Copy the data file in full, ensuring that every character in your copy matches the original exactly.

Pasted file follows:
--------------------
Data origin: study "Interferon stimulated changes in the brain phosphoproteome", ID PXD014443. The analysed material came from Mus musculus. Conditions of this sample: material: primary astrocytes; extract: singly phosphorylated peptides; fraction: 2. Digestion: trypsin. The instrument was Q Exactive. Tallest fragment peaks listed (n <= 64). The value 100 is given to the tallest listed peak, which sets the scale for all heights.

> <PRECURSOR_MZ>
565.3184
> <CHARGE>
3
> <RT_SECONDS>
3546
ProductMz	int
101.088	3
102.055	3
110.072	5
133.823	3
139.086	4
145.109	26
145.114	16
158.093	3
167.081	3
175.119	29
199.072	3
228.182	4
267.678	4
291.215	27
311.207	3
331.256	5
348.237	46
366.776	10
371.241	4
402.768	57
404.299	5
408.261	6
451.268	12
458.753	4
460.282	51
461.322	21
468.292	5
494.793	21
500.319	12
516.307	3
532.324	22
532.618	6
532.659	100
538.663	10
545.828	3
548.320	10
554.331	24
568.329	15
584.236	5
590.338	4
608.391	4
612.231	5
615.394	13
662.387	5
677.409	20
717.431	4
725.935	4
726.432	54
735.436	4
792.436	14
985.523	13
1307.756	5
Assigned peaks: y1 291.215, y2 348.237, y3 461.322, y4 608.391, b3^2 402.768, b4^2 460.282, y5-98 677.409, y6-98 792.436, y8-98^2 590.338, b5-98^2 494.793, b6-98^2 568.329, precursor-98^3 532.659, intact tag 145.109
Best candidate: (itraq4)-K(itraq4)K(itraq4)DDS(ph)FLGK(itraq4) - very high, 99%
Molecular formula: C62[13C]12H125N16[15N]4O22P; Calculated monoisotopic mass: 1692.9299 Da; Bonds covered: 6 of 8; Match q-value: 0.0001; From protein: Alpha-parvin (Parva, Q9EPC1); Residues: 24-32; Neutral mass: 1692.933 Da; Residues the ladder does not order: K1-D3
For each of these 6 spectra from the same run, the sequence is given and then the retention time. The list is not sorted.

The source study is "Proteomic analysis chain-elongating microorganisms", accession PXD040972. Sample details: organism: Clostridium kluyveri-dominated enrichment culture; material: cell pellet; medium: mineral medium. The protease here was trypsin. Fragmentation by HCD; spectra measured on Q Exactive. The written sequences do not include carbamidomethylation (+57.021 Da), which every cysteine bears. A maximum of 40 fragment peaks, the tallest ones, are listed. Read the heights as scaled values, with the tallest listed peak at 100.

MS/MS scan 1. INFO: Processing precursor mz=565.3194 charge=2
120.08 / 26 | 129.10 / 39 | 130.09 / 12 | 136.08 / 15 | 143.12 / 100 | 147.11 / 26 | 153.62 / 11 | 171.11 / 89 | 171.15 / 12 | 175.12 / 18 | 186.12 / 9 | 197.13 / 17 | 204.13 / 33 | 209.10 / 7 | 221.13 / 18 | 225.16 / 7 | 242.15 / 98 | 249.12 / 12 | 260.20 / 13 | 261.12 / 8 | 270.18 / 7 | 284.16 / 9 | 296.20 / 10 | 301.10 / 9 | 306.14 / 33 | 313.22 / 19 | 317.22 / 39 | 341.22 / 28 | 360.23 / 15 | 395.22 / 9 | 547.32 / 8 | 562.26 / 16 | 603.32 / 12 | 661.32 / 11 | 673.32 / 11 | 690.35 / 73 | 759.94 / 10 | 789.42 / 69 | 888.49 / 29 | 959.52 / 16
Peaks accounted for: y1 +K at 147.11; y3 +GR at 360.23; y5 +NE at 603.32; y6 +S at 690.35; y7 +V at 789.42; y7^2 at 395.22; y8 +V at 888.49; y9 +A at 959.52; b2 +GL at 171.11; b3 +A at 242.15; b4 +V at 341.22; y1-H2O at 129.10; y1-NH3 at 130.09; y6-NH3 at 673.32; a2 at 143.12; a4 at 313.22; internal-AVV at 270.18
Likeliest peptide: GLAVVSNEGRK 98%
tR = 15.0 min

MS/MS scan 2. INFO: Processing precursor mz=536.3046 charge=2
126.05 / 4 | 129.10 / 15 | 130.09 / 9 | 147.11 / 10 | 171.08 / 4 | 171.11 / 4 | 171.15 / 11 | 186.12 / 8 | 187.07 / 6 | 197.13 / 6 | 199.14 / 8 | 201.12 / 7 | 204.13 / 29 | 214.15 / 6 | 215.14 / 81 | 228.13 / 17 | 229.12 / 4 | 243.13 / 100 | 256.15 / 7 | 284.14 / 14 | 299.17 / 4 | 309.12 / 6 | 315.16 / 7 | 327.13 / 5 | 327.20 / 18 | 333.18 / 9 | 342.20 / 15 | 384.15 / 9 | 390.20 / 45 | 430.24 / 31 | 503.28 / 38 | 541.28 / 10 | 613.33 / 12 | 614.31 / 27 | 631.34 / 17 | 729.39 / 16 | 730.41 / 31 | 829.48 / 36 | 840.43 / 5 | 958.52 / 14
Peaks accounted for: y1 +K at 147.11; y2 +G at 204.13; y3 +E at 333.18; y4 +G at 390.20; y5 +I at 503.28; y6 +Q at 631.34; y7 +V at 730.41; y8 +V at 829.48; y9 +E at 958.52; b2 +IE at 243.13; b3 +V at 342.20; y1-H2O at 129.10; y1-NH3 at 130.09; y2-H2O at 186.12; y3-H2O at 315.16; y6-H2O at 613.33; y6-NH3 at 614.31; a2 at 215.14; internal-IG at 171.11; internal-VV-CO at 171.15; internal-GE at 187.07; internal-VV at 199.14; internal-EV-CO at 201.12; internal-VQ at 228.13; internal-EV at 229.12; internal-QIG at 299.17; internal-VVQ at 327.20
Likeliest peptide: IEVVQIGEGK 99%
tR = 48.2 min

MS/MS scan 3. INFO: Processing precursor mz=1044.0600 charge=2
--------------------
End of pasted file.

Data origin: study "Interferon stimulated changes in the brain phosphoproteome", ID PXD014443. The analysed material came from Mus musculus. Conditions of this sample: material: primary astrocytes; extract: singly phosphorylated peptides; fraction: 2. Digestion: trypsin. The instrument was Q Exactive. Tallest fragment peaks listed (n <= 64). The value 100 is given to the tallest listed peak, which sets the scale for all heights.

> <PRECURSOR_MZ>
565.3184
> <CHARGE>
3
> <RT_SECONDS>
3546
ProductMz	int
101.088	3
102.055	3
110.072	5
133.823	3
139.086	4
145.109	26
145.114	16
158.093	3
167.081	3
175.119	29
199.072	3
228.182	4
267.678	4
291.215	27
311.207	3
331.256	5
348.237	46
366.776	10
371.241	4
402.768	57
404.299	5
408.261	6
451.268	12
458.753	4
460.282	51
461.322	21
468.292	5
494.793	21
500.319	12
516.307	3
532.324	22
532.618	6
532.659	100
538.663	10
545.828	3
548.320	10
554.331	24
568.329	15
584.236	5
590.338	4
608.391	4
612.231	5
615.394	13
662.387	5
677.409	20
717.431	4
725.935	4
726.432	54
735.436	4
792.436	14
985.523	13
1307.756	5
Assigned peaks: y1 291.215, y2 348.237, y3 461.322, y4 608.391, b3^2 402.768, b4^2 460.282, y5-98 677.409, y6-98 792.436, y8-98^2 590.338, b5-98^2 494.793, b6-98^2 568.329, precursor-98^3 532.659, intact tag 145.109
Best candidate: (itraq4)-K(itraq4)K(itraq4)DDS(ph)FLGK(itraq4) - very high, 99%
Molecular formula: C62[13C]12H125N16[15N]4O22P; Calculated monoisotopic mass: 1692.9299 Da; Bonds covered: 6 of 8; Match q-value: 0.0001; From protein: Alpha-parvin (Parva, Q9EPC1); Residues: 24-32; Neutral mass: 1692.933 Da; Residues the ladder does not order: K1-D3
For each of these 6 spectra from the same run, the sequence is given and then the retention time. The list is not sorted.

The source study is "Proteomic analysis chain-elongating microorganisms", accession PXD040972. Sample details: organism: Clostridium kluyveri-dominated enrichment culture; material: cell pellet; medium: mineral medium. The protease here was trypsin. Fragmentation by HCD; spectra measured on Q Exactive. The written sequences do not include carbamidomethylation (+57.021 Da), which every cysteine bears. A maximum of 40 fragment peaks, the tallest ones, are listed. Read the heights as scaled values, with the tallest listed peak at 100.

MS/MS scan 1. INFO: Processing precursor mz=565.3194 charge=2
120.08 / 26 | 129.10 / 39 | 130.09 / 12 | 136.08 / 15 | 143.12 / 100 | 147.11 / 26 | 153.62 / 11 | 171.11 / 89 | 171.15 / 12 | 175.12 / 18 | 186.12 / 9 | 197.13 / 17 | 204.13 / 33 | 209.10 / 7 | 221.13 / 18 | 225.16 / 7 | 242.15 / 98 | 249.12 / 12 | 260.20 / 13 | 261.12 / 8 | 270.18 / 7 | 284.16 / 9 | 296.20 / 10 | 301.10 / 9 | 306.14 / 33 | 313.22 / 19 | 317.22 / 39 | 341.22 / 28 | 360.23 / 15 | 395.22 / 9 | 547.32 / 8 | 562.26 / 16 | 603.32 / 12 | 661.32 / 11 | 673.32 / 11 | 690.35 / 73 | 759.94 / 10 | 789.42 / 69 | 888.49 / 29 | 959.52 / 16
Peaks accounted for: y1 +K at 147.11; y3 +GR at 360.23; y5 +NE at 603.32; y6 +S at 690.35; y7 +V at 789.42; y7^2 at 395.22; y8 +V at 888.49; y9 +A at 959.52; b2 +GL at 171.11; b3 +A at 242.15; b4 +V at 341.22; y1-H2O at 129.10; y1-NH3 at 130.09; y6-NH3 at 673.32; a2 at 143.12; a4 at 313.22; internal-AVV at 270.18
Likeliest peptide: GLAVVSNEGRK 98%
tR = 15.0 min

MS/MS scan 2. INFO: Processing precursor mz=536.3046 charge=2
126.05 / 4 | 129.10 / 15 | 130.09 / 9 | 147.11 / 10 | 171.08 / 4 | 171.11 / 4 | 171.15 / 11 | 186.12 / 8 | 187.07 / 6 | 197.13 / 6 | 199.14 / 8 | 201.12 / 7 | 204.13 / 29 | 214.15 / 6 | 215.14 / 81 | 228.13 / 17 | 229.12 / 4 | 243.13 / 100 | 256.15 / 7 | 284.14 / 14 | 299.17 / 4 | 309.12 / 6 | 315.16 / 7 | 327.13 / 5 | 327.20 / 18 | 333.18 / 9 | 342.20 / 15 | 384.15 / 9 | 390.20 / 45 | 430.24 / 31 | 503.28 / 38 | 541.28 / 10 | 613.33 / 12 | 614.31 / 27 | 631.34 / 17 | 729.39 / 16 | 730.41 / 31 | 829.48 / 36 | 840.43 / 5 | 958.52 / 14
Peaks accounted for: y1 +K at 147.11; y2 +G at 204.13; y3 +E at 333.18; y4 +G at 390.20; y5 +I at 503.28; y6 +Q at 631.34; y7 +V at 730.41; y8 +V at 829.48; y9 +E at 958.52; b2 +IE at 243.13; b3 +V at 342.20; y1-H2O at 129.10; y1-NH3 at 130.09; y2-H2O at 186.12; y3-H2O at 315.16; y6-H2O at 613.33; y6-NH3 at 614.31; a2 at 215.14; internal-IG at 171.11; internal-VV-CO at 171.15; internal-GE at 187.07; internal-VV at 199.14; internal-EV-CO at 201.12; internal-VQ at 228.13; internal-EV at 229.12; internal-QIG at 299.17; internal-VVQ at 327.20
Likeliest peptide: IEVVQIGEGK 99%
tR = 48.2 min

MS/MS scan 3. INFO: Processing precursor mz=1044.0600 charge=2